Kilcoo expect Ward to be fit for final
KILCOO joint-manager Conleith Gilligan expects Dylan Ward to be fit for next weekend’s mouthwatering Ulster Club final with Glen.
The big midfielder wasn’t togged out for the reigning All-Ireland champions as they disposed of the challenge of Enniskillen Gaels on Saturday evening.
Anthony Morgan moved in and paired up with his brother Aaron, with the latter doing a fine job on Brandon Horan as well as scoring Kilcoo’s third goal that quelled the faint hopes of a comeback from the Fermanagh town men.
Ward appeared to be struggling during the first half of the quarter-final win over Ballybay but played on until he earned a second booking in stoppage time.
Given Glen’s strength at midfield, where Allstar Conor Glass and his Derry team-mate Emmett Bradley have been formidable all season, Ward will be expected to do a man-marking job on one of them.
“He’s just been carrying a niggle and we didn’t want to risk him because you don’t know where it’s gonna go. We just tried to rest it,” said Gilligan.
“I’ll be expecting to see him out in two weeks’ time.”
It remains to be seen whether Eugene Branagan, who won the GAA’s Club Footballer of the Year award after their All-Ireland winning campaign, can force his way back in for the decider.
Ward’s absence created a gap in the team but the spot was given to youngster Tiarnan Fettes instead, with Branagan coming on as a half-time sub to good effect.
“It’s just a case tonight that the team the last day did really well and if you play well, you stay on. I thought he [Branagan] did really well and equipped himself brilliantly when he came in,” said the Ballinderry native.
As has been their way in recent seasons, Kilcoo have gone up through the gears since they scraped their way out of Down.
A penalty shootout with Clonduff in the quarter-final and a one-point extra-time win over Warrenpoint in the decider were close shaves.
That was nothing out of context with past campaigns where they’ve had near misses before going on to play their best football in the provincial series.
The spell between Shealan Johnston’s first goal and his second on Saturday night saw them hit 2-6 and open a 13-point half-time lead with some scintillating football.
They’d overwhelmed a Ballybay team that were fancied in some quarters and Gilligan feels it’s become the norm for the Ulster series to lend itself to looser games.
“I think every team does [play better football in Ulster.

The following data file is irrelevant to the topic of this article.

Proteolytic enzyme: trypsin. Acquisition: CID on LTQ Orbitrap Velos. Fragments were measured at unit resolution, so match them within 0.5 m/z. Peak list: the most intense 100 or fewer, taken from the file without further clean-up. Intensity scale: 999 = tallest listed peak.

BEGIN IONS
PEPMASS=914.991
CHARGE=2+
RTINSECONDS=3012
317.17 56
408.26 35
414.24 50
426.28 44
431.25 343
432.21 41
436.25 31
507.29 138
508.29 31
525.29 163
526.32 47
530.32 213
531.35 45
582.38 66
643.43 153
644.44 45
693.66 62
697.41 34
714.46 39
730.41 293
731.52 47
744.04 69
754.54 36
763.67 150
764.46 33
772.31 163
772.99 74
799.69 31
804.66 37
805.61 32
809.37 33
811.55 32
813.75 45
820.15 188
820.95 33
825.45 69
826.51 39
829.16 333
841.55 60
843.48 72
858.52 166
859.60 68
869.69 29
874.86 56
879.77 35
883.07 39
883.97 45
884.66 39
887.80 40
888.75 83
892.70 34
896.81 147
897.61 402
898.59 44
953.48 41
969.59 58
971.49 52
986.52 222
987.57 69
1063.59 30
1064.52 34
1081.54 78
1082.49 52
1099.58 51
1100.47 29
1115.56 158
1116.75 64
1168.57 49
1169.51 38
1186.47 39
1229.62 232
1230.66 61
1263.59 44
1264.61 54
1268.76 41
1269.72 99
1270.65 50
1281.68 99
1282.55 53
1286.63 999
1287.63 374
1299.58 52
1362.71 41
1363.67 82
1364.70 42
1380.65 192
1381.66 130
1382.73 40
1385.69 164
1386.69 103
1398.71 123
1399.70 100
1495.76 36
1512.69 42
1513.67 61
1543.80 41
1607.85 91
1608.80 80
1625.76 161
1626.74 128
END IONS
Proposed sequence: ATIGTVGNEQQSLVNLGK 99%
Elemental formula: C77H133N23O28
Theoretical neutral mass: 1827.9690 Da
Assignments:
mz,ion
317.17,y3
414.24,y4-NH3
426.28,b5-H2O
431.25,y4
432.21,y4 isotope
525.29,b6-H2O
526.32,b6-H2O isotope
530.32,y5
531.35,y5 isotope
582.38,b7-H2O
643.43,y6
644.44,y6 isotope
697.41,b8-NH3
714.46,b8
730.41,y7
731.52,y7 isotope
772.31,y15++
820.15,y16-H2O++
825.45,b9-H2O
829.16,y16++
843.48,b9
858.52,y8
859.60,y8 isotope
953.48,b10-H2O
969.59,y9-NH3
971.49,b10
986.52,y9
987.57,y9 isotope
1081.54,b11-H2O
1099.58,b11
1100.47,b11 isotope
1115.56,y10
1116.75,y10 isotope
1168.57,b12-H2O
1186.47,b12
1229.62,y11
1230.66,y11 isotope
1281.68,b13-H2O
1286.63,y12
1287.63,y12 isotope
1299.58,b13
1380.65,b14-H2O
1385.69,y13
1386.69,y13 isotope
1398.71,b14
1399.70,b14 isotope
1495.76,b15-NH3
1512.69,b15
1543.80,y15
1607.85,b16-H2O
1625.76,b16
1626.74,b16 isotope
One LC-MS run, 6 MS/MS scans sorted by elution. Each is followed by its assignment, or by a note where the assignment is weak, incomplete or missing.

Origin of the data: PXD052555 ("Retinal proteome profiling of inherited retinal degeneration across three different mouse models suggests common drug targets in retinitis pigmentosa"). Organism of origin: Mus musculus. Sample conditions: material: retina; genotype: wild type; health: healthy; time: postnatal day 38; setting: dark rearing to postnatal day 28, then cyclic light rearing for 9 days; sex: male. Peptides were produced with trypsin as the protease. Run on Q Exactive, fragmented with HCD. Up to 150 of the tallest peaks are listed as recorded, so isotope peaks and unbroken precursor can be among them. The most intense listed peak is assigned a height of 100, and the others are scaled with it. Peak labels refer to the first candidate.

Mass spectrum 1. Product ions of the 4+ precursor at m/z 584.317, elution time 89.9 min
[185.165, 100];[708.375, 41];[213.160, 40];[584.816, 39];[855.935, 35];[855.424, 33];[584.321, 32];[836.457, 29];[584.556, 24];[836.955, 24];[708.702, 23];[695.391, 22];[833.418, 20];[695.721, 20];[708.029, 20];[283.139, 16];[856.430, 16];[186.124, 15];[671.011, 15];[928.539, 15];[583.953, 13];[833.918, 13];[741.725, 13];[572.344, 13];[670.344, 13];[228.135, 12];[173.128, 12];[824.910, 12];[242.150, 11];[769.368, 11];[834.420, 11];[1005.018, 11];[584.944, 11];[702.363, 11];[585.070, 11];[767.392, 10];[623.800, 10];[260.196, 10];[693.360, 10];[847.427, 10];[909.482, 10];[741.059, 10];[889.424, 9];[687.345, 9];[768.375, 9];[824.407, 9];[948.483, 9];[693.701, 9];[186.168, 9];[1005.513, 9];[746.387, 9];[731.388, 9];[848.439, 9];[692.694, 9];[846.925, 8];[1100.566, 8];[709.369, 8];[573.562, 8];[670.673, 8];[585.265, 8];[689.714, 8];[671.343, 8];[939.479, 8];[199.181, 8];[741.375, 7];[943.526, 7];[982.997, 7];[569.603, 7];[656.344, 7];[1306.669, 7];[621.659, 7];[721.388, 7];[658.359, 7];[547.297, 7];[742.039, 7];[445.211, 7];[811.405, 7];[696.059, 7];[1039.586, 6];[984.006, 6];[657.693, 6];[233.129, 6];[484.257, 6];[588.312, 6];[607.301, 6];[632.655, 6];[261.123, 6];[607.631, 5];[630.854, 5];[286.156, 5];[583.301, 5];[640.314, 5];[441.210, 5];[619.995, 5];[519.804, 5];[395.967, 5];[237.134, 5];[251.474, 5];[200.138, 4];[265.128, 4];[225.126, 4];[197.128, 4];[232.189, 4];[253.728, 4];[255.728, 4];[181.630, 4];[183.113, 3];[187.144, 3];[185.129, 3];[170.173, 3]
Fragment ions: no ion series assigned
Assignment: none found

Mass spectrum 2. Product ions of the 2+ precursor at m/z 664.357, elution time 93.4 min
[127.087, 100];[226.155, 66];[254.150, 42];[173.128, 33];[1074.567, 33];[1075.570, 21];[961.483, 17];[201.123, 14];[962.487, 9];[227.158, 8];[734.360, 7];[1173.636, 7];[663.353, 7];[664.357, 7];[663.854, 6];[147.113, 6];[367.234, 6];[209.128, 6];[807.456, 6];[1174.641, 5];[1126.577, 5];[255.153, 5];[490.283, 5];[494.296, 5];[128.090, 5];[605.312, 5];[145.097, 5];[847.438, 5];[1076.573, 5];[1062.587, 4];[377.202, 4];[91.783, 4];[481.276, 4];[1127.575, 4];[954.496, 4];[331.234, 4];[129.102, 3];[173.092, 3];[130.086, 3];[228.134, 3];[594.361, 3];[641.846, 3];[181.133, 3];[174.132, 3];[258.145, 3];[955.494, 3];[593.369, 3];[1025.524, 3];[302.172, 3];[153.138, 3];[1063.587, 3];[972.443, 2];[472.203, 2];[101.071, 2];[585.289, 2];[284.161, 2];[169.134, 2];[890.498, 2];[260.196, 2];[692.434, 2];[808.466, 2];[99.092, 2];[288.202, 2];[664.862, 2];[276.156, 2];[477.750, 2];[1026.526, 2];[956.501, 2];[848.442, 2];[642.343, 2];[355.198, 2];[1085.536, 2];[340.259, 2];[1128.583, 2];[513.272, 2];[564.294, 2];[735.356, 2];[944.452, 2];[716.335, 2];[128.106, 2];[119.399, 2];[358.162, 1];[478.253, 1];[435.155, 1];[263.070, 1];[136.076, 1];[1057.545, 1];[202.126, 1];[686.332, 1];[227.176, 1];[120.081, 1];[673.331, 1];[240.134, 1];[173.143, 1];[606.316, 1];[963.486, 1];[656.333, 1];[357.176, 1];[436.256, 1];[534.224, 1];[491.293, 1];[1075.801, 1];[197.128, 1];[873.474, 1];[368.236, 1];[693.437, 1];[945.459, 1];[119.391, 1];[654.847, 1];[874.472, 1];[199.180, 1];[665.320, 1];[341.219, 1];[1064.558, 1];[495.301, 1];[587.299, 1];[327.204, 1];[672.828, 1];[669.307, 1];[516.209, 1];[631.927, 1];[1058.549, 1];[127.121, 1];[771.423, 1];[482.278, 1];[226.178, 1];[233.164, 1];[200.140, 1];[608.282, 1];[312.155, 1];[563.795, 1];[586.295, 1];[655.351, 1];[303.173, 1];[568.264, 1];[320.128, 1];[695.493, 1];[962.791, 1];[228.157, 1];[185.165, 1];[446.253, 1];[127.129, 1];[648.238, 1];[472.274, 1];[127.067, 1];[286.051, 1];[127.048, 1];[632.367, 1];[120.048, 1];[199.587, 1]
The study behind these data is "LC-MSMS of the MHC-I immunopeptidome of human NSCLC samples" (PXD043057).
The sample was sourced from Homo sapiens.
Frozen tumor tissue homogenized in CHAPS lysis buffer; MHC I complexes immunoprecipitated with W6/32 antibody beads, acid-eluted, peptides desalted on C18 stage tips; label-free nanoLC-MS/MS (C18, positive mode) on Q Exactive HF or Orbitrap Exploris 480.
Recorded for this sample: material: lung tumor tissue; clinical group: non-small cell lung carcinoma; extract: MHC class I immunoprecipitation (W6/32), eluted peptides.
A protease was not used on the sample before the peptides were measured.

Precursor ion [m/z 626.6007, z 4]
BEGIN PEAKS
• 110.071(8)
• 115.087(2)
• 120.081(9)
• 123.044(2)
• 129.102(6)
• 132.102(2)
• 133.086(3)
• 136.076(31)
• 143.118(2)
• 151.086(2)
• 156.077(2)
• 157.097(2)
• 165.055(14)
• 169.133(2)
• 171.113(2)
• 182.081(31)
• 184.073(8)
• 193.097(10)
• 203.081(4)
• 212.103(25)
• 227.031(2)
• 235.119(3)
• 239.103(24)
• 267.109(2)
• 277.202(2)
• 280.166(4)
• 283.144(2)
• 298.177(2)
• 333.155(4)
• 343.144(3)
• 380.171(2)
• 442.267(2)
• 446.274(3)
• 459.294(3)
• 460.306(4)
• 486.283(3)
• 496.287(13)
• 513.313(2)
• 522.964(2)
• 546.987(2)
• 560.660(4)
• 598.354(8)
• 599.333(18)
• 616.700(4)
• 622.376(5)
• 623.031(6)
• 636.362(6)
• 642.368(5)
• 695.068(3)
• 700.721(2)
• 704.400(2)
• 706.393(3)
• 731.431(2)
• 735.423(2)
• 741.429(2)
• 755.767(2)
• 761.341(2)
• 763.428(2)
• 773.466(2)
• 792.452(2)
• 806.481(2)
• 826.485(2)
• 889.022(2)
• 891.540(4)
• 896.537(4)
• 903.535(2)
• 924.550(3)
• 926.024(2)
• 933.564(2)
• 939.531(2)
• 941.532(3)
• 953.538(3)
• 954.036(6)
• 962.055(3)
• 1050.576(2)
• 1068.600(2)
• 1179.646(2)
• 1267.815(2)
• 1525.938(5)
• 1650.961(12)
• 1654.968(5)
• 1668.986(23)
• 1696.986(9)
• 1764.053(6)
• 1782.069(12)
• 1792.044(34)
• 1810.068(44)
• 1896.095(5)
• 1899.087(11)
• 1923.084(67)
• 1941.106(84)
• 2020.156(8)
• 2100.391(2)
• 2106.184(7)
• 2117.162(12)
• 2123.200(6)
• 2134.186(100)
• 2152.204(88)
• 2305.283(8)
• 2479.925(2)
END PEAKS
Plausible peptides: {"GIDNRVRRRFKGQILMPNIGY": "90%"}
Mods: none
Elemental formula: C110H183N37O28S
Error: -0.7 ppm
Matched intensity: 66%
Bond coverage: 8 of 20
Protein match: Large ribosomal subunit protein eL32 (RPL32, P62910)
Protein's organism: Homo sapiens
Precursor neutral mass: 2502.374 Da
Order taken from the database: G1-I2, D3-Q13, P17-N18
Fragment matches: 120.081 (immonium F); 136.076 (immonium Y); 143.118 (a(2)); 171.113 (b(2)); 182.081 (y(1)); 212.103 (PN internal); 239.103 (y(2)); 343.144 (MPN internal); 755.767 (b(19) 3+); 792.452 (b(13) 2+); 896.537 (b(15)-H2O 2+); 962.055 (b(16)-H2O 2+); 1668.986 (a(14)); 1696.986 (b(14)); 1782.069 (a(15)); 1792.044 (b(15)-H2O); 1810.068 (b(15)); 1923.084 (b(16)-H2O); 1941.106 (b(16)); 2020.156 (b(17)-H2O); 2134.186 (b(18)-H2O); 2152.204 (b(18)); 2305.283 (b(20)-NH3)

“The pressure of the local derbies and a team that you played three times prior to the championship, you’d played them three or four times the year before… That familiarity always makes it tighter and I suppose that’s what makes club championships magic.
“We’d never played Ballybay or Enniskillen in Ulster so they’re very new pairings and the stress the players go under, wondering who they’re gonna mark isn’t there the same so players can express themselves a wee bit better.
“I think that’s why whenever it does come into provincial championships the games are so much more open and better football.”
Meanwhile, Enniskillen Gaels boss Simon Bradley said that Derry boss Rory Gallagher’s involvement with the Fermanagh champions had been to take “three sessions”.
Gallagher lent a hand in preparing his fellow county men, who bore some of the hallmarks at the weekend of the way Derry had played in 2022.
“Rory would be very close with one of our backroom team, their children play together at the club, and Rory offered to come in and take a couple of sessions.
“You’re not gonna turn that down. He came in and took three sessions in total over the last seven or eight weeks. It’s just a fresh voice and a different perspective. We’ll take any help we can get,” said Bradley.
The Gaels’ manager said he would “talk to the club, see what’s happening in terms of management” and backed his players to find their way back to the provincial stage again in future.
“The players want to play at this level, I think that’s a big thing. It’s not a fluke that they’re here.
“They’ve worked hard through minor, they’ve worked hard the last two or three years and now they see they have to go again and work even harder to get to the level of the All-Ireland champions.”